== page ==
For example, Suzhou Creek near Wusong on the northern outskirts of Shanghai is spanned by Waibaidu Bridge, which linked the then American concession north of the creek (present-day Hongkou District) with the British concession south of the creek. During the Japanese occupation of the city, which occurred the day after the Japanese attack on Pearl Harbor, or December 8, 1941 (the Japanese had their own settlement in the city, but decided to seize all of Shanghai in the wake of the attack on Pearl Harbor), the British and the Americans found themselves unwelcome, and were rudely turned out by the Japanese.
While the Japanese maintained at least some degree of civility towards the Westerners at that early stage in the war, this "largesse" did not extend to the Chinese residents of the city, who were compelled to show obeisance to their Japanese occupiers, including obeisance to sentries who guarded the city's bridges (sabotage may have been the driving fear here, though a general desire to humiliate, as one senses in present-day Israeli control of checkpoints in Palestinian areas, may also have been at play). The Chinese residents, on foot or in rickshaws, had to beg and wheedle with their occupiers in order to even cross the bridge.
Beyond Yangpu Bridge - which spans the Huangpu just south of the small island, Fuxing Dao, that briefly divides the Huangpu into two channels (Fuxing Dao is located just beyond Yangpu, where the river turns due north) - lies a large castle-like edifice, Yangshupu Water Plant, which was built by the British in 1882, after the respective British and American Settlements in Shanghai had been conglomerated into a single settlement, the so-called International Settlement. Farther north still, near the mouth of the Huangpu, lies Wusong Fort, which was attacked by British forces in 1842, at the close of the the First Opium War (1839-1842).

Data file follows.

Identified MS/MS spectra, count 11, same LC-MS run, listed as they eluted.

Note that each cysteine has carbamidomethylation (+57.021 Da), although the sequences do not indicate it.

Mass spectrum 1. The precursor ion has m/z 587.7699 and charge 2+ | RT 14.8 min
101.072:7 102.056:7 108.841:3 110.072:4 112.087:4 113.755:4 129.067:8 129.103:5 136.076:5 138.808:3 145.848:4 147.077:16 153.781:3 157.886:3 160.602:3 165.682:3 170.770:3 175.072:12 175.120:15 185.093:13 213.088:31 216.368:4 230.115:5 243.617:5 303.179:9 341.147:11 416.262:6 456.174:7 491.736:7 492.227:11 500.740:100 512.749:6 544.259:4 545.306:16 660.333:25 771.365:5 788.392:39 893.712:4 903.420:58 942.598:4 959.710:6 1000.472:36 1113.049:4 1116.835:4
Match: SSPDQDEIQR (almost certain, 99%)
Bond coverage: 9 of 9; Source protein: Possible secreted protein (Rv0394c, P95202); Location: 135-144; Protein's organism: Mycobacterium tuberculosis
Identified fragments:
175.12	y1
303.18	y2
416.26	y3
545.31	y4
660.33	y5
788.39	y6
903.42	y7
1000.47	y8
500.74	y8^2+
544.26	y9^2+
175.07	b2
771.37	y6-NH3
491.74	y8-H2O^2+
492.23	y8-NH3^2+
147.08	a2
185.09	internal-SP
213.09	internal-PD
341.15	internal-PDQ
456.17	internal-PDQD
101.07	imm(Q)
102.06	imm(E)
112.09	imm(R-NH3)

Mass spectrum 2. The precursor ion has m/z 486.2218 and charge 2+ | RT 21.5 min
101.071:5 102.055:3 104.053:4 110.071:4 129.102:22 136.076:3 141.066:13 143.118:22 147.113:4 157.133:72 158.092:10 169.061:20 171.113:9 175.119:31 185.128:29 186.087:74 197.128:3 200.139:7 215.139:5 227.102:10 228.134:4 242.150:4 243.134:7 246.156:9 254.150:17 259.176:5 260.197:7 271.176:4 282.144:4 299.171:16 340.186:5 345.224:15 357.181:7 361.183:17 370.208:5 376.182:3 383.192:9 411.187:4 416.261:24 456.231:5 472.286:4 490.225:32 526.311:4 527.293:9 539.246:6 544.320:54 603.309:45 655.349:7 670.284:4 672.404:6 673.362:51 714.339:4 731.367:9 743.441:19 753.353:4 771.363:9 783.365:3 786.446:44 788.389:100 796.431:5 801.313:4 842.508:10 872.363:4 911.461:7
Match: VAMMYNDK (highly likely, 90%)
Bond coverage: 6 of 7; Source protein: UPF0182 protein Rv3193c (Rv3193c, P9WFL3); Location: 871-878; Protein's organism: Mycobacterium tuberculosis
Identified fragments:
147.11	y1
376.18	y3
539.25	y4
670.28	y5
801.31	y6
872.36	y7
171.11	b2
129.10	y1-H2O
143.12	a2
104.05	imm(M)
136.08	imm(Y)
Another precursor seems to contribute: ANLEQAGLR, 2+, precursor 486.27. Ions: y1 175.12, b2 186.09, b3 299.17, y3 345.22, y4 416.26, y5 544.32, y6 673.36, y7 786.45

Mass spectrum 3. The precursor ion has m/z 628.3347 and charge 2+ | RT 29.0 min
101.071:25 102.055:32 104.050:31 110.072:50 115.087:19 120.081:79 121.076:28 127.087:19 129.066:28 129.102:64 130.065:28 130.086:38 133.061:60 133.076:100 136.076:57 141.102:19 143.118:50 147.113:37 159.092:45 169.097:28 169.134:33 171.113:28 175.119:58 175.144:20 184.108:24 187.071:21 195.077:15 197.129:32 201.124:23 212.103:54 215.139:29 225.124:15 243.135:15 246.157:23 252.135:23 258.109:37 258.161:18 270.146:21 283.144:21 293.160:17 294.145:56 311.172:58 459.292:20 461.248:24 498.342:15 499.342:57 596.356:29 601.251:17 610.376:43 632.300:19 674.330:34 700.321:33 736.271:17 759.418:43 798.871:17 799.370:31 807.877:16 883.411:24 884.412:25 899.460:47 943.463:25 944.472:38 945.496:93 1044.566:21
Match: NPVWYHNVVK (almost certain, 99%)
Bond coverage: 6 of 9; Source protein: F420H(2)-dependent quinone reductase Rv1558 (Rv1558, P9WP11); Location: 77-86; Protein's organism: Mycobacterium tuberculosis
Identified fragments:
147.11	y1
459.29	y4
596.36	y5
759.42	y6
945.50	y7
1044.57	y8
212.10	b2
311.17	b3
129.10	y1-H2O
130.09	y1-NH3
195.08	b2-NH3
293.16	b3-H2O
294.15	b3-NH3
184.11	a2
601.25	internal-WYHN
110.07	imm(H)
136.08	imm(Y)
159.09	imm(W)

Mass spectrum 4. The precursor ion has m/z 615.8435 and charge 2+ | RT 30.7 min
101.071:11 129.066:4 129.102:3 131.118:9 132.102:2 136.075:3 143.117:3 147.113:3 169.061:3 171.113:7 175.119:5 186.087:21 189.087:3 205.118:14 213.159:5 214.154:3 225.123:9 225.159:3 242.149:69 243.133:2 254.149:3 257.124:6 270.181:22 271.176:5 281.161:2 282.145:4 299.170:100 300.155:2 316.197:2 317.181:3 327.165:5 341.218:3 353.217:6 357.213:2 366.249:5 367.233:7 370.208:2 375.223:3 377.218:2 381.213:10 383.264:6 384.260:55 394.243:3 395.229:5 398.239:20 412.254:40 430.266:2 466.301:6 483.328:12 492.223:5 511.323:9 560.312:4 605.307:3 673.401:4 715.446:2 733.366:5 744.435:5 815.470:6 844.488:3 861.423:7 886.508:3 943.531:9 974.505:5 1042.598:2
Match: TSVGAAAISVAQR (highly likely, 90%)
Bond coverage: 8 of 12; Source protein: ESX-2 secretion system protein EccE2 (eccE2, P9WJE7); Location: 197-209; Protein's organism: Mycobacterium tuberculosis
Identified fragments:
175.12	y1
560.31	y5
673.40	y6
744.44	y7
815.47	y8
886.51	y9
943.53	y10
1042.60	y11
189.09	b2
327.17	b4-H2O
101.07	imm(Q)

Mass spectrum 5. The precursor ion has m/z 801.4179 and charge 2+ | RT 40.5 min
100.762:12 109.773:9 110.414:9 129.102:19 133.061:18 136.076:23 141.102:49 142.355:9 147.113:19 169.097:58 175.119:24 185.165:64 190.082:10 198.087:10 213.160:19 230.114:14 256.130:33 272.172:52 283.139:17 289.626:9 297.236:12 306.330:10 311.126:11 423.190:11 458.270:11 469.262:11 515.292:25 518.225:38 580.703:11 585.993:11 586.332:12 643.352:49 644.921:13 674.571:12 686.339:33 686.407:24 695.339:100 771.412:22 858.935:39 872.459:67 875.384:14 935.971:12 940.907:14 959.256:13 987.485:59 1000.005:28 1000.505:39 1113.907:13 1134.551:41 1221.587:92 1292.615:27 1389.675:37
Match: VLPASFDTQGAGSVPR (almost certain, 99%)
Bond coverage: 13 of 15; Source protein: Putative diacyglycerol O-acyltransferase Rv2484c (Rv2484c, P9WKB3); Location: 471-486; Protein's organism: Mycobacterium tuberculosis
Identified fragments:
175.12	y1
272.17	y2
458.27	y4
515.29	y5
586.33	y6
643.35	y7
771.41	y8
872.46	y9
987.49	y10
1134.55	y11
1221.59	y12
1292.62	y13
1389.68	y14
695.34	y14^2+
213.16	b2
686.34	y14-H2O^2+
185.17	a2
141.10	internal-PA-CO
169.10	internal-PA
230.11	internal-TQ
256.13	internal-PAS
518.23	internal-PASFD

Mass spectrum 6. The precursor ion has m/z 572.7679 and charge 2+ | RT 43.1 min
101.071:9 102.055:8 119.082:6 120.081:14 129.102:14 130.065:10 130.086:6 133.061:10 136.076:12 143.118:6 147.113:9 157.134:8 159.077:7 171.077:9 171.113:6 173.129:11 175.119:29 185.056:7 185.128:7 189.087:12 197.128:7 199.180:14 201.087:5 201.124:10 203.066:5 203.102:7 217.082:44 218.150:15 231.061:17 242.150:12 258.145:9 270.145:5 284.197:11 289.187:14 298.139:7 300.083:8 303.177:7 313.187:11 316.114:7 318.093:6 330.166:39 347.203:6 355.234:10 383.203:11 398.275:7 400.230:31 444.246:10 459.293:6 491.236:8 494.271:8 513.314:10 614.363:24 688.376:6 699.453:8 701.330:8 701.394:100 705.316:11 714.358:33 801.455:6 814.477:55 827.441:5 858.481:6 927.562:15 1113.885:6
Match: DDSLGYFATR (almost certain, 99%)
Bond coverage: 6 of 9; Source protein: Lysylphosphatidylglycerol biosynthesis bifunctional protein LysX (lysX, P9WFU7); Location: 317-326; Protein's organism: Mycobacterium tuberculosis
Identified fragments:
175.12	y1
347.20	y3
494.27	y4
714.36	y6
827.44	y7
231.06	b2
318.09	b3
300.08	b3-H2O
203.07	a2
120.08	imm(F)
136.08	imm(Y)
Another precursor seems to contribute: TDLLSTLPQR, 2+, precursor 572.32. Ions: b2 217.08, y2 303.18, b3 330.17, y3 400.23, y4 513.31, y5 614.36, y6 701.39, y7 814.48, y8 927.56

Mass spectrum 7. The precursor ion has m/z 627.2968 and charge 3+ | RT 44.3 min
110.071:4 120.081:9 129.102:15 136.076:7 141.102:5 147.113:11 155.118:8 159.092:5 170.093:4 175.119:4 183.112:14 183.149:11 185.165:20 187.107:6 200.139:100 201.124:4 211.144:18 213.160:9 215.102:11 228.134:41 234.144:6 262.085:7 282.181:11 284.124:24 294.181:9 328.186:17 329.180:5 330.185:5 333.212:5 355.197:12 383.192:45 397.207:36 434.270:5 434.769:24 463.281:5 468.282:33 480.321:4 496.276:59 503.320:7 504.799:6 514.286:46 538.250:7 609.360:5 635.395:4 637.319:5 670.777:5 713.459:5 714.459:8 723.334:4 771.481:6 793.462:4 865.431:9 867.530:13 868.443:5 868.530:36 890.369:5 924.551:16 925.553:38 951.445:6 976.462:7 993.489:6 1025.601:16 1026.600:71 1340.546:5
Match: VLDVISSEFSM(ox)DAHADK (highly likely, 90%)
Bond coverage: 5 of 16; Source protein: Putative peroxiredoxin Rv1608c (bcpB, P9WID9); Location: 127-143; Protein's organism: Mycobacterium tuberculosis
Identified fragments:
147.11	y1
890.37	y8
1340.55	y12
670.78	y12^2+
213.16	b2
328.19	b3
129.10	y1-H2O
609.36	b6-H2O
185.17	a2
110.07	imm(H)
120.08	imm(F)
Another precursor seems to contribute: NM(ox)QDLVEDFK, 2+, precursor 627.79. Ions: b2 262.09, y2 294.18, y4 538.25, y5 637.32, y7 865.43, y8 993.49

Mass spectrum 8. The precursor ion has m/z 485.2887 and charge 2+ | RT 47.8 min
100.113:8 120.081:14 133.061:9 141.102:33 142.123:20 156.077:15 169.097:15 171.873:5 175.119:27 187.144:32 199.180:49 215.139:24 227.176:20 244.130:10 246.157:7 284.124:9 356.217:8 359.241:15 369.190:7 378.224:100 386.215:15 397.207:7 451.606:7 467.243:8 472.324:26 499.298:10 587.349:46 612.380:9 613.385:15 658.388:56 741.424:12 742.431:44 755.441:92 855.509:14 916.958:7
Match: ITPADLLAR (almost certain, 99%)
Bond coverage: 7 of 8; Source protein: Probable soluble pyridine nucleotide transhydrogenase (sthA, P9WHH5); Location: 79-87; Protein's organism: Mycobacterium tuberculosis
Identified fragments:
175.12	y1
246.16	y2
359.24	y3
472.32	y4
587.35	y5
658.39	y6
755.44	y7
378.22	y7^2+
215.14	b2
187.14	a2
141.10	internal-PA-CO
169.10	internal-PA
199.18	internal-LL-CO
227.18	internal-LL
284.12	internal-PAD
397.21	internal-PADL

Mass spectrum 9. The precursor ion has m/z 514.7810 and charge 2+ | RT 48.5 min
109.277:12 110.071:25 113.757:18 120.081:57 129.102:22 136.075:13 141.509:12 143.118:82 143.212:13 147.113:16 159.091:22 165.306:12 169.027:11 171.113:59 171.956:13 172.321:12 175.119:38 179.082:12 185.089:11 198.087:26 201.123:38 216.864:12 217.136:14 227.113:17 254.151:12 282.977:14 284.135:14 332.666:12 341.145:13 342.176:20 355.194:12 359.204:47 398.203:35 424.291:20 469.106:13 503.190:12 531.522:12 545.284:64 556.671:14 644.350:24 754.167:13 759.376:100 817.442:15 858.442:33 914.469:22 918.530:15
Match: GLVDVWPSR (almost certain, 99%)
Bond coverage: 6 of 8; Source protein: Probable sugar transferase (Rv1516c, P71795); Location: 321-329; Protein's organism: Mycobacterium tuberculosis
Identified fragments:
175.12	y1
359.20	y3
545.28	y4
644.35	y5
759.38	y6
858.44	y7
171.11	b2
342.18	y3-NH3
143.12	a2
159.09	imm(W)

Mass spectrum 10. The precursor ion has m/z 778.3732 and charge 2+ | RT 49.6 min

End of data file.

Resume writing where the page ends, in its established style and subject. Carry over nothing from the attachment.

On the return trip to Shiliupu Pier, as you pass the Shanghai International Cruise Ship Terminal near Pudong, you might wish to contemplate on the fact that the cruise liners of many of China's former foes - including those of Japan (and quite possibly those of your own country) - regularly lay up here, and that without their contribution to Shanghai's economy, the city would probably not be the oriental pearl that it is today.
* The largest and most important of the British concessions in China, Hong Kong, amazingly continued to exist throughout the intensely nationalistic early period of PRC rule. The government of the PRC apparently had enough on its hands in dealing with problems of internal consolidation – and perhaps in general did not wish to provoke a crisis with the international community over Hong Kong – but in 1984, agreement was reached between China and Britain in which the latter agreed to return Hong Kong – as well as all other territories that had been ceded to Britain (in perpetuity, in fact) – to China on July 1, 1997, an event that was celebrated with much pomp, almost as much pomp as the close of the Sydney 2000 Olympic Games a few years later.